About IATP

The Institute for Agriculture and Trade Policy promotes resilient family farms, rural communities and ecosystems around the world through research and education, science and technology, and advocacy.

Founded in 1986, IATP is rooted in the family farm movement. With offices in Minneapolis and Geneva, IATP works on making domestic and global agricultural policy more sustainable for everyone.

IATP Web sites

About Think Forward

Think Forward is a blog written by staff of the Institute for Agriculture and Trade Policy covering sustainability as it intersects with food, rural development, international trade, the environment and public health.

Categories

Archives

RSS feeds

 Subscribe in a reader

« Tale of two farms in Brazil | Main | Food packaging major exposure route for BPA »

March 25, 2011

Touched by agriculture: The Pantanal

IATP is leading a delegation of U.S. environmentalists, academics and corn/biofuel producers down to Brazil (you can read our reports here) to learn more about the intersection of agriculture, biofuels and land use.

After being immersed in Brazil’s new soy frontier, we travelled to another eye-opening landscape—the Pantanal. The Pantanal is the largest wetland in the world and stretches from Brazil into Bolivia and Paraguay. The range of birds (we sorely missed the expertise of avid birder, and IATP President, Jim Harkness), frogs and other species is unlike anything on earth. Some photos below will give you only some idea of our short time there.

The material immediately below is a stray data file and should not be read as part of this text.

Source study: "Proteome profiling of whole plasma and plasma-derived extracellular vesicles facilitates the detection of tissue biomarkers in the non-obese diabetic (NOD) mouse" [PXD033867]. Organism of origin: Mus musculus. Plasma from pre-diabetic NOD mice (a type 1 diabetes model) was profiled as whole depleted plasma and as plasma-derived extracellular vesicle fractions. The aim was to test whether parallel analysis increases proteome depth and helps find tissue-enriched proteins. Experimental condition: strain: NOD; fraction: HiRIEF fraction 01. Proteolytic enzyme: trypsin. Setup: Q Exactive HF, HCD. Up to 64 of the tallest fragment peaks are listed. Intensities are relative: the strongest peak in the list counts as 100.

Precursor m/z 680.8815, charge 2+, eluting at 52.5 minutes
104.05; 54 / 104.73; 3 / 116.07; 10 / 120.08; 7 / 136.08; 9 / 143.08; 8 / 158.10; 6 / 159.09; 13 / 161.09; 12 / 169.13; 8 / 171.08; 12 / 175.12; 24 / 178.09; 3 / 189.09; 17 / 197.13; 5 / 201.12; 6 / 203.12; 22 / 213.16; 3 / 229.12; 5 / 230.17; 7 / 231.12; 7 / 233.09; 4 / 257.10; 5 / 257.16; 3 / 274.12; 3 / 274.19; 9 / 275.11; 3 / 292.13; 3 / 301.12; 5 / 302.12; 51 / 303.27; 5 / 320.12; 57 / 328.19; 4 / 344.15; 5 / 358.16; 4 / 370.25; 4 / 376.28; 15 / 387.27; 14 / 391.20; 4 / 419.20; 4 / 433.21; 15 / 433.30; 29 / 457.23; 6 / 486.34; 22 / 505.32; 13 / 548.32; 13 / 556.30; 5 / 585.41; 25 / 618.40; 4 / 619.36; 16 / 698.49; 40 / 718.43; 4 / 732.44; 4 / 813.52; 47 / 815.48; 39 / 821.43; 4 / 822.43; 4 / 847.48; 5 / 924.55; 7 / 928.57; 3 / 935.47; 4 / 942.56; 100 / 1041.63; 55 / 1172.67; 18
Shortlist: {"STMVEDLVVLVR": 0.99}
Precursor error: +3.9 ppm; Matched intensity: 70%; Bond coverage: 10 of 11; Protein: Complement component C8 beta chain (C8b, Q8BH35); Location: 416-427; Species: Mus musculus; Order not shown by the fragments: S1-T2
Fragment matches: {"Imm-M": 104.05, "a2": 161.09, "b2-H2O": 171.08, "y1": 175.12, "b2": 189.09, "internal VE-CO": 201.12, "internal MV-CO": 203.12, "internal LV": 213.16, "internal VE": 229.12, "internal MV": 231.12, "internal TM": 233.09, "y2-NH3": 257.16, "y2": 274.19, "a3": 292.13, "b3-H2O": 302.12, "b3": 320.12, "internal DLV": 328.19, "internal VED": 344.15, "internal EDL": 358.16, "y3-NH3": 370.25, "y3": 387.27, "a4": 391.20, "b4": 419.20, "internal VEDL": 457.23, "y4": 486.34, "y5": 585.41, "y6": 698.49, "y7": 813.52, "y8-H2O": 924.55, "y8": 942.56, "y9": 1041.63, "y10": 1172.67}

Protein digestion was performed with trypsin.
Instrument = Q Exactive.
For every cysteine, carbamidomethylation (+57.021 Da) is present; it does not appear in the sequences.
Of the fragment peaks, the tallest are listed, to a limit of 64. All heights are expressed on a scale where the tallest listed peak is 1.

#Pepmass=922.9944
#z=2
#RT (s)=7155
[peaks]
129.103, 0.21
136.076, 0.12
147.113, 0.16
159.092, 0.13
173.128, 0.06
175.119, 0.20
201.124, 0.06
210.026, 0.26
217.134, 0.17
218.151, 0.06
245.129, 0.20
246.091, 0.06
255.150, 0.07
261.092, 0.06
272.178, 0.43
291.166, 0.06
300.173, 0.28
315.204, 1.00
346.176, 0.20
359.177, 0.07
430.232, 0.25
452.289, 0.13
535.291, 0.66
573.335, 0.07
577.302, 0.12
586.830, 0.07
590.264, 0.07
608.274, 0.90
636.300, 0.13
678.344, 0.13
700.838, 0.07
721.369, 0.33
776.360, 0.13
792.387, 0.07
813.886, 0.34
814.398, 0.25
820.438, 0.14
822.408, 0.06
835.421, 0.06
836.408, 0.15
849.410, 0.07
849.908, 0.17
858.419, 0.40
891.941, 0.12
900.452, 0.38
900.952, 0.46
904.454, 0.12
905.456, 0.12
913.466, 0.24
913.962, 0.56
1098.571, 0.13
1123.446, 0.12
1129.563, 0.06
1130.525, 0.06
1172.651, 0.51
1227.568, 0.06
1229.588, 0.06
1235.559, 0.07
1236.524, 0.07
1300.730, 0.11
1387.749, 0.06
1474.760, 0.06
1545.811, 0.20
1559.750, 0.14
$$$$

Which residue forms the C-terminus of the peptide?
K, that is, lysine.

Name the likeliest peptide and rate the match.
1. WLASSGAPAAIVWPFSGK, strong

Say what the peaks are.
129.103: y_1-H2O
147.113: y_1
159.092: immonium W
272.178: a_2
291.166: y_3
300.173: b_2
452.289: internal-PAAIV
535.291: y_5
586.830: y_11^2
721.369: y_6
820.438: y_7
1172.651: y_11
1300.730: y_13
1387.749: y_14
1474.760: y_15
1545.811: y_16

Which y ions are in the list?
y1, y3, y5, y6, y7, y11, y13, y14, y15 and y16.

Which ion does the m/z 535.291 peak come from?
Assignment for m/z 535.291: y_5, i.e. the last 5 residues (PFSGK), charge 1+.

Because the Pantanal is under water six months out of the year, there is little direct threat from agricultural expansion onto the area. But that doesn’t mean that it isn’t affected by agriculture. The Pantanal is fed partly by a series of rivers and tributaries, including Rio Cuiaba, which run straight through Mato Grosso’s soy fields. We talked with the owner of our lodge who expressed concern that runoff from Mato Grosso farm country was already affecting the Pantanal. Her worry is that the situation will only get worse. The flood cycle is now starting later in the year (consistent with concerns about climate change)—another source of unease in this amazing part of the world.

Wetland Bird in green                                                             

Birds Croc     

 

Capybara Parakeet

Ben Lilliston

TrackBack

TrackBack URL for this entry:
http://www.typepad.com/services/trackback/6a00d8341e565253ef014e86f48cf7970d

Listed below are links to weblogs that reference Touched by agriculture: The Pantanal:

Comments

The comments to this entry are closed.